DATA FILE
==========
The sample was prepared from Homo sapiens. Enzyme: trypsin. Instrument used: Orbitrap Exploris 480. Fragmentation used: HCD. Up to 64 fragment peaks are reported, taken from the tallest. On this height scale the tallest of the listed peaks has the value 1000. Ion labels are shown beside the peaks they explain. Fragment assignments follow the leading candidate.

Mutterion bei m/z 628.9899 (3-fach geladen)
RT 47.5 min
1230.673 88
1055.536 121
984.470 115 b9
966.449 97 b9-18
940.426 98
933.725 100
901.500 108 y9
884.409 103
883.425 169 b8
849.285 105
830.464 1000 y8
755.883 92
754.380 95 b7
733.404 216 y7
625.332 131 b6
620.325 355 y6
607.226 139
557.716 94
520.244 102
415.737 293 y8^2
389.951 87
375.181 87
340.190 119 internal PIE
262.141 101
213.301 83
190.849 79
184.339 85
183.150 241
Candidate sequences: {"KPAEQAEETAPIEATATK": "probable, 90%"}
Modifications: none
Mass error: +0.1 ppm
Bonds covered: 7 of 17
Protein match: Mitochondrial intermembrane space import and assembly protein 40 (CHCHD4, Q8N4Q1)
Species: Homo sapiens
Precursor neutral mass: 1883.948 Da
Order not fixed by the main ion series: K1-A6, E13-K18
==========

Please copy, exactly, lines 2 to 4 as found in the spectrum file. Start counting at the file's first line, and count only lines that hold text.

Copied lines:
Mutterion bei m/z 628.9899 (3-fach geladen)
RT 47.5 min
1230.673 88